Sump Pump Basics
Why You Might Need a Sump Pump for Your Basement
Many homeowners tackle the problem of a wet basement and water damage by using a sump pump — a small pump stationed in a home's basement that sends water out to a more acceptable location, like a sloped backyard or a municipal storm drain. Sump pumps are typically housed in a basement's sump pit, or sump, a reservoir for excess groundwater and rainwater.
The principles at work are pretty simple: rather than keeping water out completely, a sump pump system controls how water gathers beneath your home, then pumps it out after it's collected.
If you've explored other ways of keeping your basement dry — examining the grading around your home and repairing any noticeable leaks or broken pipes — and are still having trouble, it might be time to consider a sump pump.
Remember, sump pumps don't prevent water from accumulating, but they can go a long way in controlling water in your basement. Either way, your possessions stay dry, and that's the point.
Many homes have sump pits built right into the basement floor. If this is the case, all you'll need is the pump itself. If your home is not equipped with a sump pit, a drain expert or contractor should be able to tell you if it's possible to retrofit your basement.
Types of sump pumps
There are three types of pumps used in basements or crawl spaces:
Pedestal Sump Pump:
Also referred to as a "column type" or "upright" sump pump, the pedestal sump pump has an open motor that is supported on top of a column attached to the pump casing. When installed, the motor sits outside the sump and above the basement floor. The motor is not designed to be submerged in water.
Submersible Sump Pump:
This pump uses a watertight motor designed to be immersed in water, and will typically kick into action when it senses that it's become submerged. The motor is coupled directly to the pump casing and is designed to be completely hidden within the sump.
- Water-Powered Sump Pump: Water-powered sump pumps are generally much less powerful than pedestal or submersible pumps, but may have some advantage: They run on city water pressure instead of electrical power. However, because they require significant water pressure to function efficiently, they often can't be used if your city water pressure is low or limited, or if your house gets its water from a private well.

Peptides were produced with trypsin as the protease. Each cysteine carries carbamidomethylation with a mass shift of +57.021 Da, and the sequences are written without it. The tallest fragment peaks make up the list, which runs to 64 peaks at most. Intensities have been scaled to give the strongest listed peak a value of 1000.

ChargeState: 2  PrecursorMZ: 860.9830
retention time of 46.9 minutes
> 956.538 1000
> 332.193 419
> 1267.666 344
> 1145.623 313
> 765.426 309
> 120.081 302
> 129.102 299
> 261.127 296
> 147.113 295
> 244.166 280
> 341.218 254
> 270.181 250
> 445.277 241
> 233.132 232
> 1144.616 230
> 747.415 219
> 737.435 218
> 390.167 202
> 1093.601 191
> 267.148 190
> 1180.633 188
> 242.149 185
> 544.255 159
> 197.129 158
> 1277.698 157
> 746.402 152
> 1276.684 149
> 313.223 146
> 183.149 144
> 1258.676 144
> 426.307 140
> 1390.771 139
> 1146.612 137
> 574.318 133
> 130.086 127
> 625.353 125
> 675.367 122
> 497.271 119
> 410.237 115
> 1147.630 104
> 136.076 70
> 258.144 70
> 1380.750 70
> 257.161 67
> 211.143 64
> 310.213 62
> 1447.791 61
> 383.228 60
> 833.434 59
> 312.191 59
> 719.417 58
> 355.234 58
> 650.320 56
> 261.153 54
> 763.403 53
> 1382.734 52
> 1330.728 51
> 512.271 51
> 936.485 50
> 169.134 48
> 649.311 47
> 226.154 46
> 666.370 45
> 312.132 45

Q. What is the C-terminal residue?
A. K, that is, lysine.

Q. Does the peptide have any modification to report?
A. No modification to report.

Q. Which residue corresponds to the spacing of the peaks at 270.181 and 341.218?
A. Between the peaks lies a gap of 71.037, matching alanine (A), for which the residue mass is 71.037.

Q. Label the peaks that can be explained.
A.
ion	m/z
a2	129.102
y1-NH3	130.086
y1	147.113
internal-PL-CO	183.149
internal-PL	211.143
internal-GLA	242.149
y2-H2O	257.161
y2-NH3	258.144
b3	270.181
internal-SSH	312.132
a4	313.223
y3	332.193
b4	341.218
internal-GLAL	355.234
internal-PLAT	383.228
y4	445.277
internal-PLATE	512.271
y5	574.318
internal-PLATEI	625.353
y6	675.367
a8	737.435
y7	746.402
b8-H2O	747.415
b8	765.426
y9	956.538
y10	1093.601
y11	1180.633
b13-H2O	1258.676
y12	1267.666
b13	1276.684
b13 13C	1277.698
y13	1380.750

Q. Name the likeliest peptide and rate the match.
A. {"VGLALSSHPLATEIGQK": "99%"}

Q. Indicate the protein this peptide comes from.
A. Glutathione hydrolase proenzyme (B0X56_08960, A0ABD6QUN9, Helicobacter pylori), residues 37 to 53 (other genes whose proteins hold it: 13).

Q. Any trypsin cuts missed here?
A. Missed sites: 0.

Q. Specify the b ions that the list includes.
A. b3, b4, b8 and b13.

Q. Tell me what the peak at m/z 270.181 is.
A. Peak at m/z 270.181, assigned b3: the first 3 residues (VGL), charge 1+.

A working system
So what does a functioning sump pump system look like? There are usually three key pieces:
- A Primary Pump
- An Emergency Backup Pump (Battery- or Water-Powered)
- An Emergency Backup Pump Alarm
Because homes sometimes lose power during thunderstorms — just when an operational sump pump is critical — many pumping systems employ a backup pump. Emergency battery backup pumps work when the power goes out, when the primary pump does not remove the water fast enough, or if the primary pump fails.
In this setup, primary pumps are powered with electricity, and backup pumps are battery- or water-powered. Using two pumps instead of one makes it unlikely that both pumps will malfunction at the same time. And with the alarm system, you'll be able to tell when the primary pump has failed and the backup pump has to be used.
Is a sump pump right for you?
Installing a new sump pump system — especially if your basement doesn't already have a built-in sump pit - is an extensive, complex job. Make sure you consult with a plumbing expert.
And to find out more about particular pumps for your basement, or to check if a certain pump is certified, consult the Sump & Sewage Pump Manufacturers Association.
This list is not meant to be a complete list nor does it imply that State Farm has tested these products for performance. State Farm neither endorses nor guarantees the performance of these companies or their products. Check with your contractor, local building official, the product manufacturer, or supplier to find the appropriate device for your situation. Purchasing a sump pump does not trigger policy provisions.